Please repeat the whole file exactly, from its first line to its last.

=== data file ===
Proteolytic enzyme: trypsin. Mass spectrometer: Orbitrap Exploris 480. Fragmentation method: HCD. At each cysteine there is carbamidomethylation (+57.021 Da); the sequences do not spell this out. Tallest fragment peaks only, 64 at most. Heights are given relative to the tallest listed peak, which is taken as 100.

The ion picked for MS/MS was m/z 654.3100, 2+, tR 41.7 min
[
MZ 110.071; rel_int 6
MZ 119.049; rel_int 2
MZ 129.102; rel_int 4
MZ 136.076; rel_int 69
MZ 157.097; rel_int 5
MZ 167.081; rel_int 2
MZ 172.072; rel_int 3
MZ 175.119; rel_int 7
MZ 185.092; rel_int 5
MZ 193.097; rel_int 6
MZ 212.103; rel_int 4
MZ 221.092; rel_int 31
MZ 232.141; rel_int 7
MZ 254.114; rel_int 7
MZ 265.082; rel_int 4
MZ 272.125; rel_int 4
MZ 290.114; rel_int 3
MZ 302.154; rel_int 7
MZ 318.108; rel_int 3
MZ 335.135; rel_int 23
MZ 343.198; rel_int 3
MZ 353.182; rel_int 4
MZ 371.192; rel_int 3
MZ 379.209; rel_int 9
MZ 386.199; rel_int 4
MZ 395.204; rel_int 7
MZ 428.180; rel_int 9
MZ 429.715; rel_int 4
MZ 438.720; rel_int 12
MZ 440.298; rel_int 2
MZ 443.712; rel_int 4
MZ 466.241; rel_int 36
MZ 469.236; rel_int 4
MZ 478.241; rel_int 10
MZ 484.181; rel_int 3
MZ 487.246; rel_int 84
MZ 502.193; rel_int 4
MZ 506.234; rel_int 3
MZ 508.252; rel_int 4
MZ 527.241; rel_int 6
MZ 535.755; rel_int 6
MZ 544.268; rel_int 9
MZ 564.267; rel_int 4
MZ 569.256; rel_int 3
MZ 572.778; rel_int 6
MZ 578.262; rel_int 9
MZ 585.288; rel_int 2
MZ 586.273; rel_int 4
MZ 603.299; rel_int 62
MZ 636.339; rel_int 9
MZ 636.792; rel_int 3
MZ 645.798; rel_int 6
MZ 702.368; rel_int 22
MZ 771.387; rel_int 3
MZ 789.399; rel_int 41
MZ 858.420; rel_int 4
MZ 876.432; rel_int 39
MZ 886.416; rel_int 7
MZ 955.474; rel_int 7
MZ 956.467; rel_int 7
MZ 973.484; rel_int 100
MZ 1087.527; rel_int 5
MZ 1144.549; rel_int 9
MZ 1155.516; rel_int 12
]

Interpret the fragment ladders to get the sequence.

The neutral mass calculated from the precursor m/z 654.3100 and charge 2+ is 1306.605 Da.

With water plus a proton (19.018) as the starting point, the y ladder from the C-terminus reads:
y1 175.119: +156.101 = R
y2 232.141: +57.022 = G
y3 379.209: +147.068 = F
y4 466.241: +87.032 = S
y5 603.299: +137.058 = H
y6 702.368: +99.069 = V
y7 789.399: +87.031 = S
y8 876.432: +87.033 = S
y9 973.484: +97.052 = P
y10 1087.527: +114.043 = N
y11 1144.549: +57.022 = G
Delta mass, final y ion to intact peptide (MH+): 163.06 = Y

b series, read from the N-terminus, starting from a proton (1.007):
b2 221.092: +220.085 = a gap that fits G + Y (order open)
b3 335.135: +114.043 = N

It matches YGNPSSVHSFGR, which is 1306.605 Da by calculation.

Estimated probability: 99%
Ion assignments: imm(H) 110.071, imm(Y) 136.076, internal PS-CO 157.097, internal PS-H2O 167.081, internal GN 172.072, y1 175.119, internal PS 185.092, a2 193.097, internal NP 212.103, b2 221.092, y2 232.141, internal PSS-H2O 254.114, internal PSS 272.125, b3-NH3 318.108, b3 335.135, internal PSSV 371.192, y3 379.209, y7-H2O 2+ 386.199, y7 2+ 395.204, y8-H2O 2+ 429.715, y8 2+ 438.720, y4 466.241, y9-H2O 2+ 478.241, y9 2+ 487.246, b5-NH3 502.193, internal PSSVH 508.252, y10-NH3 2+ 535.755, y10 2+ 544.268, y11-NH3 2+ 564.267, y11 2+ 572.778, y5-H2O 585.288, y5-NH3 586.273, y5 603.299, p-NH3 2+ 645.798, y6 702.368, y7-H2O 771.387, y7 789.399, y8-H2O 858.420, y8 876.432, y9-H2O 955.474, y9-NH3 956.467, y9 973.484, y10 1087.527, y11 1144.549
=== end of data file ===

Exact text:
Proteolytic enzyme: trypsin. Mass spectrometer: Orbitrap Exploris 480. Fragmentation method: HCD. At each cysteine there is carbamidomethylation (+57.021 Da); the sequences do not spell this out. Tallest fragment peaks only, 64 at most. Heights are given relative to the tallest listed peak, which is taken as 100.

The ion picked for MS/MS was m/z 654.3100, 2+, tR 41.7 min
[
MZ 110.071; rel_int 6
MZ 119.049; rel_int 2
MZ 129.102; rel_int 4
MZ 136.076; rel_int 69
MZ 157.097; rel_int 5
MZ 167.081; rel_int 2
MZ 172.072; rel_int 3
MZ 175.119; rel_int 7
MZ 185.092; rel_int 5
MZ 193.097; rel_int 6
MZ 212.103; rel_int 4
MZ 221.092; rel_int 31
MZ 232.141; rel_int 7
MZ 254.114; rel_int 7
MZ 265.082; rel_int 4
MZ 272.125; rel_int 4
MZ 290.114; rel_int 3
MZ 302.154; rel_int 7
MZ 318.108; rel_int 3
MZ 335.135; rel_int 23
MZ 343.198; rel_int 3
MZ 353.182; rel_int 4
MZ 371.192; rel_int 3
MZ 379.209; rel_int 9
MZ 386.199; rel_int 4
MZ 395.204; rel_int 7
MZ 428.180; rel_int 9
MZ 429.715; rel_int 4
MZ 438.720; rel_int 12
MZ 440.298; rel_int 2
MZ 443.712; rel_int 4
MZ 466.241; rel_int 36
MZ 469.236; rel_int 4
MZ 478.241; rel_int 10
MZ 484.181; rel_int 3
MZ 487.246; rel_int 84
MZ 502.193; rel_int 4
MZ 506.234; rel_int 3
MZ 508.252; rel_int 4
MZ 527.241; rel_int 6
MZ 535.755; rel_int 6
MZ 544.268; rel_int 9
MZ 564.267; rel_int 4
MZ 569.256; rel_int 3
MZ 572.778; rel_int 6
MZ 578.262; rel_int 9
MZ 585.288; rel_int 2
MZ 586.273; rel_int 4
MZ 603.299; rel_int 62
MZ 636.339; rel_int 9
MZ 636.792; rel_int 3
MZ 645.798; rel_int 6
MZ 702.368; rel_int 22
MZ 771.387; rel_int 3
MZ 789.399; rel_int 41
MZ 858.420; rel_int 4
MZ 876.432; rel_int 39
MZ 886.416; rel_int 7
MZ 955.474; rel_int 7
MZ 956.467; rel_int 7
MZ 973.484; rel_int 100
MZ 1087.527; rel_int 5
MZ 1144.549; rel_int 9
MZ 1155.516; rel_int 12
]

Interpret the fragment ladders to get the sequence.

The neutral mass calculated from the precursor m/z 654.3100 and charge 2+ is 1306.605 Da.

With water plus a proton (19.018) as the starting point, the y ladder from the C-terminus reads:
y1 175.119: +156.101 = R
y2 232.141: +57.022 = G
y3 379.209: +147.068 = F
y4 466.241: +87.032 = S
y5 603.299: +137.058 = H
y6 702.368: +99.069 = V
y7 789.399: +87.031 = S
y8 876.432: +87.033 = S
y9 973.484: +97.052 = P
y10 1087.527: +114.043 = N
y11 1144.549: +57.022 = G
Delta mass, final y ion to intact peptide (MH+): 163.06 = Y

b series, read from the N-terminus, starting from a proton (1.007):
b2 221.092: +220.085 = a gap that fits G + Y (order open)
b3 335.135: +114.043 = N

It matches YGNPSSVHSFGR, which is 1306.605 Da by calculation.

Estimated probability: 99%
Ion assignments: imm(H) 110.071, imm(Y) 136.076, internal PS-CO 157.097, internal PS-H2O 167.081, internal GN 172.072, y1 175.119, internal PS 185.092, a2 193.097, internal NP 212.103, b2 221.092, y2 232.141, internal PSS-H2O 254.114, internal PSS 272.125, b3-NH3 318.108, b3 335.135, internal PSSV 371.192, y3 379.209, y7-H2O 2+ 386.199, y7 2+ 395.204, y8-H2O 2+ 429.715, y8 2+ 438.720, y4 466.241, y9-H2O 2+ 478.241, y9 2+ 487.246, b5-NH3 502.193, internal PSSVH 508.252, y10-NH3 2+ 535.755, y10 2+ 544.268, y11-NH3 2+ 564.267, y11 2+ 572.778, y5-H2O 585.288, y5-NH3 586.273, y5 603.299, p-NH3 2+ 645.798, y6 702.368, y7-H2O 771.387, y7 789.399, y8-H2O 858.420, y8 876.432, y9-H2O 955.474, y9-NH3 956.467, y9 973.484, y10 1087.527, y11 1144.549